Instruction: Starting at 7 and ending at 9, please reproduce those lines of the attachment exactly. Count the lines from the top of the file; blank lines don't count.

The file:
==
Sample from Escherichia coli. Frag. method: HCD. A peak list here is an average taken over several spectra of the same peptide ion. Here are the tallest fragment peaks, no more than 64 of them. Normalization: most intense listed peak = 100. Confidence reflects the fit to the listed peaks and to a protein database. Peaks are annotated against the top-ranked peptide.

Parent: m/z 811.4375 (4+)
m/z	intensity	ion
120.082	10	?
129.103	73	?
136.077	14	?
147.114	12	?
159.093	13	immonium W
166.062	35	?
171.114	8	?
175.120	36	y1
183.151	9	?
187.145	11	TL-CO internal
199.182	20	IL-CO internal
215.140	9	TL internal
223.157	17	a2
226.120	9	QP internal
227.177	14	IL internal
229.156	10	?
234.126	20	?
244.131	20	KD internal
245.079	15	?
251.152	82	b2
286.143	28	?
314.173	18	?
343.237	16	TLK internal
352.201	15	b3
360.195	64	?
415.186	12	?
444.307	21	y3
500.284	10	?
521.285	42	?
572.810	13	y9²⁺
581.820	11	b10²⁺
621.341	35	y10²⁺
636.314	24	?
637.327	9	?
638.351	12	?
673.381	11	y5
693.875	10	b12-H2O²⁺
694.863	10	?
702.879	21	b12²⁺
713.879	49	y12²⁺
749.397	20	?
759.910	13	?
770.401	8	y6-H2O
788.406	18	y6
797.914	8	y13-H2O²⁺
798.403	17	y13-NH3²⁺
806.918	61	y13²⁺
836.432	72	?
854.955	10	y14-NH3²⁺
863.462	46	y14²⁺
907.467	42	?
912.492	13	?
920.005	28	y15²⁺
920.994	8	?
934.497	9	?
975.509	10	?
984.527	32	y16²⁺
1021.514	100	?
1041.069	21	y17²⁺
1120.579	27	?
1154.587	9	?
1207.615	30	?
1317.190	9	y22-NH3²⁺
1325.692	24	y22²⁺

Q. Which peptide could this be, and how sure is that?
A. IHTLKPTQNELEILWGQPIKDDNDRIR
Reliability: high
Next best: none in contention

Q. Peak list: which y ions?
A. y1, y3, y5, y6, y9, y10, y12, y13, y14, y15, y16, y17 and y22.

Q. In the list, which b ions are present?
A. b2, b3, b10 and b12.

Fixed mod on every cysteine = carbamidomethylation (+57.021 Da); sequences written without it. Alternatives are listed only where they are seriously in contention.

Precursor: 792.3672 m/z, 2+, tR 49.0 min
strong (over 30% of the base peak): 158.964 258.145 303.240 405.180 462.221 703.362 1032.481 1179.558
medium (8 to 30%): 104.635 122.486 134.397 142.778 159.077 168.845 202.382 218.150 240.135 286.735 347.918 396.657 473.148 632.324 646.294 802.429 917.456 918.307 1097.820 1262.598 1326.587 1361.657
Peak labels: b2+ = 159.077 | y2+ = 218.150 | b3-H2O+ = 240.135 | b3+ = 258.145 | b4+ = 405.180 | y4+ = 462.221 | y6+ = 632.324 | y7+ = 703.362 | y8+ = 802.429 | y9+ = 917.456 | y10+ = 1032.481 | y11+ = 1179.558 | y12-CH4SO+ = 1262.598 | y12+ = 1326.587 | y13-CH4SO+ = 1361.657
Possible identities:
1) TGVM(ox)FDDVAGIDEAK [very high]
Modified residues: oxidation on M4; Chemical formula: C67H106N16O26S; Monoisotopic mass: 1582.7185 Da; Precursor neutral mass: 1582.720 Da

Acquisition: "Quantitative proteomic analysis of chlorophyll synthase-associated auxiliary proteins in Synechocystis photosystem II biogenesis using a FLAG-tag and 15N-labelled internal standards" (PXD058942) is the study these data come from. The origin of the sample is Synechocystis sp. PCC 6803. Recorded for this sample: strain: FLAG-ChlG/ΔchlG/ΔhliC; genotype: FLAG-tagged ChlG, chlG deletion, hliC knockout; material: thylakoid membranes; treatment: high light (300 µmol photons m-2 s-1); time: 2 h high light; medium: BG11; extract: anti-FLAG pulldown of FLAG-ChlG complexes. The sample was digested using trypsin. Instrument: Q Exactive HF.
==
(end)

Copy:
147.114	12	?
159.093	13	immonium W
166.062	35	?